Category archives for Safety
A former State health commissioner explains his tactic for averting cuts in public health funding.
Strategies to reduce the deathly toll of prescription drug abuse are reaping positive outcomes, though not every state is taking full advantage, according to a new report from Trust for America’s Health.
Last year, Caitlin O’Dell’s 27 year-old husband was crushed between two pieces of mobile mining equipment. A proximity detection device could have saved his life, but the coal industry insists the devices need more study before mine operators are required to install them.
While OSHA has never been the most robustly funded federal agency, its efforts and regulatory authority have helped prevent countless deaths, injuries and illnesses on the job. However, recent budget cuts and future budget cut proposals threaten those gains, and it’s no stretch to say that worker health and safety hang in the balance.
Houston Fire Captain William Dowling spent seven weeks in intensive care recovering from injuries suffered in one of the deadliest fires in Houston history. Many more months of rehabilitation await him.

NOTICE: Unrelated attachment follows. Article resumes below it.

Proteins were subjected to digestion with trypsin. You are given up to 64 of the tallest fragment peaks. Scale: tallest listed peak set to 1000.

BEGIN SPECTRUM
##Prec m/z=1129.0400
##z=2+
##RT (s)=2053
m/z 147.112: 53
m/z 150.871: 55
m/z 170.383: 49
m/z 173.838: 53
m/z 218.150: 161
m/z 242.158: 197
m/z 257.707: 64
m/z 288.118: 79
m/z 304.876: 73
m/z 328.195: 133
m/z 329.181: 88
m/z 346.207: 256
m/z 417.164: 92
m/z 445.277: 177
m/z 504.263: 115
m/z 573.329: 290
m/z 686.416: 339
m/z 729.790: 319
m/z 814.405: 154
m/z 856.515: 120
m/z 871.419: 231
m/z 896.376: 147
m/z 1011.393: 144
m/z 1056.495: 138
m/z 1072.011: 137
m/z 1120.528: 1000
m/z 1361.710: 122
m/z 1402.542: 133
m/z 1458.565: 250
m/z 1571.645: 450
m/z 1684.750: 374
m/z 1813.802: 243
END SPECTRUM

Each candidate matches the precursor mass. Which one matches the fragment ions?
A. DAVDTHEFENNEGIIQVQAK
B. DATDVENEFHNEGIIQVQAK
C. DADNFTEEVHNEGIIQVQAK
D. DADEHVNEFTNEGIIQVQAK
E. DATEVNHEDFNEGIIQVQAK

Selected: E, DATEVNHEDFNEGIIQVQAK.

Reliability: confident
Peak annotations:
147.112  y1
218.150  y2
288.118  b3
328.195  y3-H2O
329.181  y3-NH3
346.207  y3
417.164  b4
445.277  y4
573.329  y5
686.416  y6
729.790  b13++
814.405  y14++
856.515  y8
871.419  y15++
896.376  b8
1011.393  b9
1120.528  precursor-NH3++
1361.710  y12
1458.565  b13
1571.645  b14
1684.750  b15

The federal government shutdown has put a halt on most workplace safety inspections. It’s another important public health program adversely affected by the spending showdown.
This month, a new law took effect in Texas making it a felony to assault healthcare workers and other staff working in an emergency room. Another law prohibits tanning facilities from allowing customers under age 18 from using tanning beds and lamps.
Senator Gillibrand’s “Safe Meat & Poultry Act” includes one short provision that really caught my eye. USDA would need to rely on OSHA’s determination on what is an appropriate line speed to ensure the health of plant workers is protected.
The Obama Administration, at the urging of chemical manufacturers, withdrew two EPA actions proposed under the Toxic Substance Control Act. The measures would have provided the public more information about the hazards associated with certain chemical substances.
Construction crews working in a cloud of dust takes place thousands of times every day in the U.S. Here’s just one example from my community.